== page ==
Corruption is always a hot topic and we commend to you Corruption: The biggest threat to developing economiesnote the reference to “Singapore and Hong Kong virtually eradicated corruption in a generation”. We think that there’s a good case to be made that it is not only developing economies that are threatened.

We can always count on Guy Stanley to send along a thought-provoking item. In a long adaptation of a speech, which contains his usual criticism of the U.S. and its Western allies, Noam Chomsky asks “Is the World Too Big to Fail? The Contours of Global Order – good fodder for discussion. Somehow, we don’t feel that he answered his own question, but manages, as always to be controversial. Guy comments: The ideological angle, I think, is less interesting that the reality it describes, and the questions it raises — especially for countries like Canada, the Scandinavians, and others, who had hoped to see multilateral organizations at least mitigate the harshness of imperial competition in the world. See what you think. As usual, we agree with Guy, but you may have other thoughts.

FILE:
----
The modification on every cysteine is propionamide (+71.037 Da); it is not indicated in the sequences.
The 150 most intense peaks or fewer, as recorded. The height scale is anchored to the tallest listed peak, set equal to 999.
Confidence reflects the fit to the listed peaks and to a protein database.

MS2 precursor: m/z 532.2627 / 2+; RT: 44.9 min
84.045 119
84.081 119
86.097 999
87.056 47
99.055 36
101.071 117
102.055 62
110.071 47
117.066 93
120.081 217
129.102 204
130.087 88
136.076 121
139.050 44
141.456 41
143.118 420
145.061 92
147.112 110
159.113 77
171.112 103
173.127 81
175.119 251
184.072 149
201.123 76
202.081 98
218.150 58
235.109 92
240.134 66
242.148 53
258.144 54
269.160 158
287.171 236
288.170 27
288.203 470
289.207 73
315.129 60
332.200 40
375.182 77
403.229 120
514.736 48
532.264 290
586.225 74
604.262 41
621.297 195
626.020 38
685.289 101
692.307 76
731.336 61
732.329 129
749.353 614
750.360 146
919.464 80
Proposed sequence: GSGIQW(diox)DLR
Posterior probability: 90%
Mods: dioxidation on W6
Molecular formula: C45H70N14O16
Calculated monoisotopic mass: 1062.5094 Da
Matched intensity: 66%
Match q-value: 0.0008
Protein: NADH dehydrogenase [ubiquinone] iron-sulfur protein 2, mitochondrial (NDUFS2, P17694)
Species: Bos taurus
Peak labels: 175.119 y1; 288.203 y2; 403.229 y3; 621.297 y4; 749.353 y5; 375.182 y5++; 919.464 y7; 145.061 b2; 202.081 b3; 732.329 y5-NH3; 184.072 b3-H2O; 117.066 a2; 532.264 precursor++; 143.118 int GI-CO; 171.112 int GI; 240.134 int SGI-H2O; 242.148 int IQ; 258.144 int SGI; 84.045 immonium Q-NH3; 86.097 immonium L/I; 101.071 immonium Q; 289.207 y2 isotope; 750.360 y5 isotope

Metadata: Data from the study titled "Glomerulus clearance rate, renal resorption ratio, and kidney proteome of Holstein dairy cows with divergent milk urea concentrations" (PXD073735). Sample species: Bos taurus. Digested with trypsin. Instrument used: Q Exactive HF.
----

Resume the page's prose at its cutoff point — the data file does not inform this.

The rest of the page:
Given that Professor Chomsky cites Joseph Stiglitz, it seems appropriate to segue to the latter’s piece in the current issue of Vanity Fair: Of the 1%, by the 1%, for the 1%
Americans have been watching protests against oppressive regimes that concentrate massive wealth in the hands of an elite few. Yet in our own democracy, 1 percent of the people take nearly a quarter of the nation’s income-an inequality even the wealthy will come to regret.
For more thoughts on the U.S. economy, we offer
FAREED ZAKARIA: For U.S. Economy, Short-Term Good News Is Bad News
and US default could be disastrous choice for economy ; one more item on the U.S. economy is  Then scroll down to the ‘bear’ video – how accurate we aren’t sure, but definitely offers a clear view of all the ills. Guy Stanley comments: Leaving aside the appalling discussion about cuts in VA medical services, the Bear video is quite funny but seems to miss the point, namely that the economy no longer performs as it should. Maybe because we are not an economist, we thought that was the whole point of the video. In any event, we will bow to the collective wisdom of Wednesday Night.
Our last item on the subject of the U.S. is this, certainly one of the more bizarre – and to us appalling – items of news. A provision in the new 9/11 health bill requires all 9/11 responders to be screened through the FBI’s Terrorism Watch List in order to receive treatment – has the U.S. gone mad?

Ending on a more cheerful note – are you geared up for THE WEDDING on Friday? Will you be up bright and early to watch every minute? Will you be listening to John Curtin offering color commentary?  Have you purchased a particularly tasteless collectible? Do come share your thoughts.